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From Anand Natrajan <a...@cs.virginia.edu>
Subject RE: Best Practice
Date Wed, 17 Nov 2004 15:50:59 GMT
But those two arguments are not mutually exclusive.

SOAP is always going to be slower than RMI, no question. But by adopting
SOAP as a facade for my application, do I not gain language-independence,
flexibility, loose coupling and document-orientation?

What's wrong in thinking "code-centric" (don't like that term, but I'll
continue usage for now) when designing my application and my API, but then
generating a SOAP version of the API to gain all of those advantages? The
only significant risk I see is that when designing my "code-centric" API, I
may use language-specific artifacts, e.g., hashes in Perl, or Sets in Java.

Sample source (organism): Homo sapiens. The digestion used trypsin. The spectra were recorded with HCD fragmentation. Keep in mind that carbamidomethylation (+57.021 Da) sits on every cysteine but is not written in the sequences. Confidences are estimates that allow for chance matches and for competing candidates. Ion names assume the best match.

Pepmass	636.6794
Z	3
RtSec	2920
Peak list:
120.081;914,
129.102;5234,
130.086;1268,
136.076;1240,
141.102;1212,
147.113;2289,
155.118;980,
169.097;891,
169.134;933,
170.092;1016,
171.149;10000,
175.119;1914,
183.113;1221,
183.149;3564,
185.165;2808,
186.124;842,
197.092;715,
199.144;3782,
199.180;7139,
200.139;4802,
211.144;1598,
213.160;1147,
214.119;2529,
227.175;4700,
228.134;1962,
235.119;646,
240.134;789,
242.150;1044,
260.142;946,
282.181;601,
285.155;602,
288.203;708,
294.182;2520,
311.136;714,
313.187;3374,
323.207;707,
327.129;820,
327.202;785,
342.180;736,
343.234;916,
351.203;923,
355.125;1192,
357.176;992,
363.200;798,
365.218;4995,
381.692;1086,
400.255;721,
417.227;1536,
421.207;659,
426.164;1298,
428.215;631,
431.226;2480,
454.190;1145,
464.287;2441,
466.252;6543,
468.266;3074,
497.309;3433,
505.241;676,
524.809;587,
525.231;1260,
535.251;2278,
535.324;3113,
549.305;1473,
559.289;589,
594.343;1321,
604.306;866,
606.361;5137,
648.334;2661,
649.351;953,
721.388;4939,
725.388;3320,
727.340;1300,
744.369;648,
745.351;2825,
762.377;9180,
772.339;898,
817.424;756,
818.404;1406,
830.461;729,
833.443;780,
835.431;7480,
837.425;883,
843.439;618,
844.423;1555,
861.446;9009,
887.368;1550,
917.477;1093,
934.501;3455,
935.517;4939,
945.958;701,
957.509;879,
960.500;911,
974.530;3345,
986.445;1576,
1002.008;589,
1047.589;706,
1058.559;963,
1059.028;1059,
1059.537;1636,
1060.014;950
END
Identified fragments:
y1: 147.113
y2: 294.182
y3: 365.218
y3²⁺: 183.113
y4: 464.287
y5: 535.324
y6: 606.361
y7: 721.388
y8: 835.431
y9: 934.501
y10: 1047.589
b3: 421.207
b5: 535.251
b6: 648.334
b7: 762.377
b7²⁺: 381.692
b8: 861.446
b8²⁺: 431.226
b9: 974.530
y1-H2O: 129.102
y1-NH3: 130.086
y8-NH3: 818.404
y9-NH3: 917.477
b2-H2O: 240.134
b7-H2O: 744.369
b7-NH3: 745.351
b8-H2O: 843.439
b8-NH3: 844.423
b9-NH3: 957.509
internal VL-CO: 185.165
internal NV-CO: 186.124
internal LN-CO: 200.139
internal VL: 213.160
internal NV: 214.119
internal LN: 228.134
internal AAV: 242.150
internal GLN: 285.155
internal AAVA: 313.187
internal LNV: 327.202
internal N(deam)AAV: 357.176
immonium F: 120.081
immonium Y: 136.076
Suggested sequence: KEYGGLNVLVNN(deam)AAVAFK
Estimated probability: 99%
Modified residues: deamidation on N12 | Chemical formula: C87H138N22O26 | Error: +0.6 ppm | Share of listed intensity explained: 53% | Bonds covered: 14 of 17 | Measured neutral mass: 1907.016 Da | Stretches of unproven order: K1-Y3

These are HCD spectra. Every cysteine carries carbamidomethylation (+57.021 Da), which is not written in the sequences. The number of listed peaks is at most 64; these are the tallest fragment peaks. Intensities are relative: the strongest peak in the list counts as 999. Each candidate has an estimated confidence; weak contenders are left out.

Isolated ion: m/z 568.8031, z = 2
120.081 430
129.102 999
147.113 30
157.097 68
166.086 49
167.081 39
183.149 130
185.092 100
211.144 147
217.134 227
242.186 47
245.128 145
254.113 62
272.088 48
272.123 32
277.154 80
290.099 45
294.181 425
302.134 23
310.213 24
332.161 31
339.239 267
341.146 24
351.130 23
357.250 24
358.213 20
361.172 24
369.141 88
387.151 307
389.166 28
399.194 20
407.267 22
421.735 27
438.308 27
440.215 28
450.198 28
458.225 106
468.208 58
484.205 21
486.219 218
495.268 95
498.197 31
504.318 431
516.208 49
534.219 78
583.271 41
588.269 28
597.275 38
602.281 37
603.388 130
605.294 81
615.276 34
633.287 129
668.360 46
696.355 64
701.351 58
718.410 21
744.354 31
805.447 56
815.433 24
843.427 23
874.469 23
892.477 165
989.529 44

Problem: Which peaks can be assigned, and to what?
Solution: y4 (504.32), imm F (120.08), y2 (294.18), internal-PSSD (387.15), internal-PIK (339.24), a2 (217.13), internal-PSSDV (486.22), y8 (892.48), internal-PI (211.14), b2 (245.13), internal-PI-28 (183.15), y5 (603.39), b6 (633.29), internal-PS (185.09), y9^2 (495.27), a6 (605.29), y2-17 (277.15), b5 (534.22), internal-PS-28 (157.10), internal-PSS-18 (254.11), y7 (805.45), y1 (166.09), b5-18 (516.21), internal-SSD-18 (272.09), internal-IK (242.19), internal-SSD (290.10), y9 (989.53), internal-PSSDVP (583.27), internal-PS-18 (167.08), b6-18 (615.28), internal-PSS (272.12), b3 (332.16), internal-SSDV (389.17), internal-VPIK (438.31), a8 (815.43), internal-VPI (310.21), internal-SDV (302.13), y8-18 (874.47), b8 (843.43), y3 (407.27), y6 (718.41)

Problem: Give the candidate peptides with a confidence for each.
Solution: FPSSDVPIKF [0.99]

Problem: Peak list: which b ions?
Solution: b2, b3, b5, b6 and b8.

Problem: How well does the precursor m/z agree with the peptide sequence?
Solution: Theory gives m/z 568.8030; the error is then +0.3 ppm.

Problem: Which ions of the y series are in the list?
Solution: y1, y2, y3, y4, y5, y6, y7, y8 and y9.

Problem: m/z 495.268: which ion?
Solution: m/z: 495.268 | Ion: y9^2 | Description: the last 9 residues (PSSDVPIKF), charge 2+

These structures may not translate well into other languages. But as long as
I keep _that_ best practice in mind, I don't see an issue.

In response to Anne's earlier mail, I understand the point about being able
to identify which services use what data structures by looking at the schema
usage, but the same determination can be made at least as easily by looking
at your code (or its API or your documentation). Facetiously perhaps, I'd
argue that basing that determination on the schema is actually the riskier
approach because if you change the schema underneath me when I am looking at
the WSDL, you break the contract I have with the service.

Perhaps as Joe mentioned, we're just lazy, but that's not cause for apology.
Laziness is the defining ethos of the programmer.

Anand

On Wed, 17 Nov 2004, Anne Thomas Manes wrote:

: Code centricity is a fine approach if your goal is to use SOAP as a slower
: replacement for RMI -- producing tightly coupled Java-centric distributed
: object applications. (But why not just use RMI?)
:
: If your goal is to develop language-independent, flexible, loosely coupled,